Proposed Budget Would Negatively Impact Military Retirees

This October it was not the upcoming Halloween that was on everyone’s mind. Nor was it the culmination of a magical season by the bearded Boston Red Sox. Unfortunately it was the government shutdown that had everybody talking. Though an agreement was reached in time, it was not before veterans were seriously concerned over whether their November checks would arrive on time.

We all agree that we don’t want to have to go through that again. In order to ensure that, though, budgets must be passed in advance. The Senate is hoping to pass a proposal by the end of the day Friday when the holiday recess arrives. The current proposal, being pushed hard by Senate Democrats, is not favorable to military retirees.

In order to save money, it has been proposed to reduce the cost-of-living increase for military retirees under 62. Last Wednesday members of the Military Coalition – 33 veterans and military advocacy organizations – wrote a letter to the White House calling the proposal “an egregious breach of faith” driven by “an arbitrary deadline so that Congress can go home for the holidays.” It has been estimated that the proposed 1% cut in the annual inflation calculation for retiree pay will cost a typical retired officer more than $124,000 over 20 years and a typical enlisted member $83,000 over the same amount of time.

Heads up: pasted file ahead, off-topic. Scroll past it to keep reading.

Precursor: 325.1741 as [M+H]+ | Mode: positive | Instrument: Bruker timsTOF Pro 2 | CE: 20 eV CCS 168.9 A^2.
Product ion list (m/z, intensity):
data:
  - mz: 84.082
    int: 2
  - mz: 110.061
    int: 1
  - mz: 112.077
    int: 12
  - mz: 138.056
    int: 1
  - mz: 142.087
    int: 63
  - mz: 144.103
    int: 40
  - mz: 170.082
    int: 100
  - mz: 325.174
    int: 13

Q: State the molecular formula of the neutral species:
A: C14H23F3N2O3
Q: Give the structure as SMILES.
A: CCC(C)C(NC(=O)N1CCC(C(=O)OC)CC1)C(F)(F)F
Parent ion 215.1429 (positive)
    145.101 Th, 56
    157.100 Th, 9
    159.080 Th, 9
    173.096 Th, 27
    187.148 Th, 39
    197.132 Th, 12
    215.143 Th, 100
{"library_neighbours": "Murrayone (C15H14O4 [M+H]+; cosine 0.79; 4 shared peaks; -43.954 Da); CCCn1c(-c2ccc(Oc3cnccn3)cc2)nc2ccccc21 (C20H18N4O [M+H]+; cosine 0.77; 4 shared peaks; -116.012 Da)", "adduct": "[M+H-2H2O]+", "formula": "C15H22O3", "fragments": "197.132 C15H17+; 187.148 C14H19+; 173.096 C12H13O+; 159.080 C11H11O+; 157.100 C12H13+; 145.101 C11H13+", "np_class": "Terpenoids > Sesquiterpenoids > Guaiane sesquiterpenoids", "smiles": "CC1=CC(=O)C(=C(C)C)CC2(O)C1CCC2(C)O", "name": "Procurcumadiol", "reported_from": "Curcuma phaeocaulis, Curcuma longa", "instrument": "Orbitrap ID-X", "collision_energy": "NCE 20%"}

One of the budget committee chairs, Sen. Patty Murray, said that veterans “want to know there aren’t going to be furloughs, layoffs and cutbacks that are dramatic to the issues they care about.” While this may have some truth to it, making military retirees pay for it, to the tune of $7 billion over 10 years, cannot be the only solution. There seemingly would have to be other options. The question is whether Friday will get here with a vote before such alternatives can be found.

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